Most of the students in our study having good nutrition also had normal (18–25) BMI. A very few were underweight and some of them were overweight (one-sixth). This indicates the role of good nutrition in our life. One of the studies on the lifestyle of North Indian college students in Chandigarh had shown similar results. Overall, it was observed that they had a reasonably healthy lifestyle. About one-fourth of the students were overweight. However, in a study conducted by Raj et al., more boys (72.5%) were in the overweight category.1
Hostel students in our study were not able to maintain their dietary habits and healthy lifestyle practices. Similarly, a study conducted by Bronfenbrenner (2007) reported that boarders bear a high risk of adopting unhealthy habits.13 This indicates that hostel life was not conducive to good nutrition. Another study revealed moderate to poor dietary habits (89.9%) in hostellers as regards the number of meals per day, breakfast, fast foods, soft drinks, and fruit and vegetable consumption.7 Majority (75%) of the day-scholar participants had very good health scores as well as had good nutritional status. It implies that living with family ensures good nutrition as well as health. Only 58% of hostellers were good in their nutritional status. Hostellers were reported to be more interested in pizza, burgers, and hot dog-like foods. Hostellers usually missed their breakfast due to the late-night studies, gossip with friends, late-night movies late-night parties, etc. A multisectoral approach for health is very crucial, especially for the prevention and control of NCDs. A national multisectoral action plan for the prevention and control of NCDs can be used for this purpose.9
Nutrition has a direct impact on our health. It is also true that good nutrition leads to a good health profile of an individual. A good nutrition profile gives the energy and capability to fight the disease. Good nutrition gave energy and makes the person active. Participants with a higher HPLP score (60%) had good nutritional status and were more interested in playing outdoor games and other leisure activities. They were fit and energetic to do so. Students with low HPLP scores (40%) had low nutritional status were less energetic, no active participation in outdoor games and other physical activities. With an increase in age, there was a decrease in leisure activities of students. About half (45.7%) of the respondents took part in moderate leisure activities. Comparable results were seen in Singh and Singh study (2017).14
The setting-based approach of HP is one of the approaches, which promotes the establishment of healthy settings such as healthy schools, workplaces, hospitals, villages, cities, and communities. Lifestyle intervention in school settings through an ICMR project is effective in enhancing the HPLP score of Chandigarh college students.9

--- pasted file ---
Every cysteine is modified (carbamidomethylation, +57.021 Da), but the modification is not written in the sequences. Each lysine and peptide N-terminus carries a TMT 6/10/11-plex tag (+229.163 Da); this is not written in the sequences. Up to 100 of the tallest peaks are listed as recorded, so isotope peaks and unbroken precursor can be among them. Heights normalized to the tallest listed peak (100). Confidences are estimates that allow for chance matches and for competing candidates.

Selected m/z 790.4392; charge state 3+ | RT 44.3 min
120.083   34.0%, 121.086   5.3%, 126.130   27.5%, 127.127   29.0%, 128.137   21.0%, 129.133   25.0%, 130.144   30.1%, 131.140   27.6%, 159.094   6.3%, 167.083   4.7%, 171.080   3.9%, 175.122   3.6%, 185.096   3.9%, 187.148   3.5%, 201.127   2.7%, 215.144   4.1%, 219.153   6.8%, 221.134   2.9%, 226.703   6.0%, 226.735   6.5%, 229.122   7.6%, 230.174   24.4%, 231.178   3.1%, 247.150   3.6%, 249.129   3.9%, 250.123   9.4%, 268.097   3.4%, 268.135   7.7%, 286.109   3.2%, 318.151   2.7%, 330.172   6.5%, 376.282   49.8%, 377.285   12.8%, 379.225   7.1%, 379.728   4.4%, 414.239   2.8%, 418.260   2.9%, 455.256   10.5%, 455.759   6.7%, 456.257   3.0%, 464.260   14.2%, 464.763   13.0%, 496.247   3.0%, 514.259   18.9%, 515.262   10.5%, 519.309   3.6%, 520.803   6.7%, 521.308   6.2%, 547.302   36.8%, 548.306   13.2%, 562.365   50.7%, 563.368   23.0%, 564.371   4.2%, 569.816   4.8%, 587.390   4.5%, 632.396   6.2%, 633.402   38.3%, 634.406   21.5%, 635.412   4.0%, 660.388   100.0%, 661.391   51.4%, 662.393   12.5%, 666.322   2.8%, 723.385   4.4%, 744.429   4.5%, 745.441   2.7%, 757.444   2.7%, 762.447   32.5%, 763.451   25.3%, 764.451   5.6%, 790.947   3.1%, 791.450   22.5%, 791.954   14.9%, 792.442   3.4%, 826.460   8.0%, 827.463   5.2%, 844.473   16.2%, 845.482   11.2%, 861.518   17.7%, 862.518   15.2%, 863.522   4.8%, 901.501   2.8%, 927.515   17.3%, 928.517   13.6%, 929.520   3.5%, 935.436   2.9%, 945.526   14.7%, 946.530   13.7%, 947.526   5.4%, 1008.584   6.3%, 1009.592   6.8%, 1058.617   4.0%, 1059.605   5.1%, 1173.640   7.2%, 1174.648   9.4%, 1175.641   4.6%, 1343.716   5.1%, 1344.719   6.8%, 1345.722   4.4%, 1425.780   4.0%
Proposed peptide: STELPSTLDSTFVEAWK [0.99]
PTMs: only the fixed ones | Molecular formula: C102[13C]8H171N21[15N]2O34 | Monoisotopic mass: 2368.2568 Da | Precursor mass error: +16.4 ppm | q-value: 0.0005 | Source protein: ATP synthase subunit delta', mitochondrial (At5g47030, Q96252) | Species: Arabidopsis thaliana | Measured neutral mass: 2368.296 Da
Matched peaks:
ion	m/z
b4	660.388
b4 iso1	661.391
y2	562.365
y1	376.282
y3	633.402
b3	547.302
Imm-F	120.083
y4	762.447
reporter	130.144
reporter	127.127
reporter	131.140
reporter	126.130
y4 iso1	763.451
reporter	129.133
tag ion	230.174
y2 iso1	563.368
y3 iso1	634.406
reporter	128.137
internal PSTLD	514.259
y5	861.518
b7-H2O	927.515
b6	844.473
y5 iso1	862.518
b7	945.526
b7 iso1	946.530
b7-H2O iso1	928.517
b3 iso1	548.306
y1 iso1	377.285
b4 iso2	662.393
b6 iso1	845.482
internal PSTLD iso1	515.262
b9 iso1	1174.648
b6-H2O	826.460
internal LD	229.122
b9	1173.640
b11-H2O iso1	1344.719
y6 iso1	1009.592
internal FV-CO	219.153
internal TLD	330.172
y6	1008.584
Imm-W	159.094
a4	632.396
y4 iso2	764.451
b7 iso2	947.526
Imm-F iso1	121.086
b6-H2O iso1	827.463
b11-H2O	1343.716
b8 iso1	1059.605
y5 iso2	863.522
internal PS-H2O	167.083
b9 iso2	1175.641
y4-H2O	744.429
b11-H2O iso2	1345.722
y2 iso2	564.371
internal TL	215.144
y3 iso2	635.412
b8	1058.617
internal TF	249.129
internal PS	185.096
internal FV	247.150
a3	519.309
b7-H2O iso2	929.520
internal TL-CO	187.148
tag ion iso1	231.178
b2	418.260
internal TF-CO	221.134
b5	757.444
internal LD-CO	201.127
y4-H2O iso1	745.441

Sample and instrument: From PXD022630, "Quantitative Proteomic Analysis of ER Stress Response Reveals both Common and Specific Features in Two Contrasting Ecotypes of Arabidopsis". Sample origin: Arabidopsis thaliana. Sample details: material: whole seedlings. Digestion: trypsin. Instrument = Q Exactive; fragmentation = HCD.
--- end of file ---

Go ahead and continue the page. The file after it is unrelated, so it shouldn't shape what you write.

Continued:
It has also been established that promoting healthy lifestyle choices and preventing risky behavior during student life will go a long way to yield positive health outcomes in the future.15
Most (60%) of the students had a good nutrition profile and were able to keep their health at good levels. Half of the hostellers (50%) had poor nutrition profiles. They were casual about their health. The majority of the students (60%) with higher HPLP scores had a better nutritional profile and were found more energetic and more active in leisure activities.
- Self-reported questionnaire was used to gather information from students. This might have created bias among respondents. They might have given a reply which is socially desirable, not which they actually follow.
- This was the first study using the HPLP tool that included students from multiple disciplines across various age groups.
- A standardized approach was used for collecting the data for both hosteller and day-scholar students.
- Healthy nutrition choices should be available in universities as a maximum number of participants live in faraway places.
- Students should be encouraged in sports and enhance their PA.
- Students should be sensitizing to the harmful effects of skipping a meal.
- Students should be encouraged to seek routine medical and dental health check-ups.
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13. Perveen S, Kazmi S. Personality dynamics of boarders and day scholars who belong to madrassah and public school. Acad Res Int 2011;1:157–172.
15. Goel S. Comparison of health promoting lifestyle of undergraduate students from two diverse cultures of India. Healthline J 2016;7(1):37–43.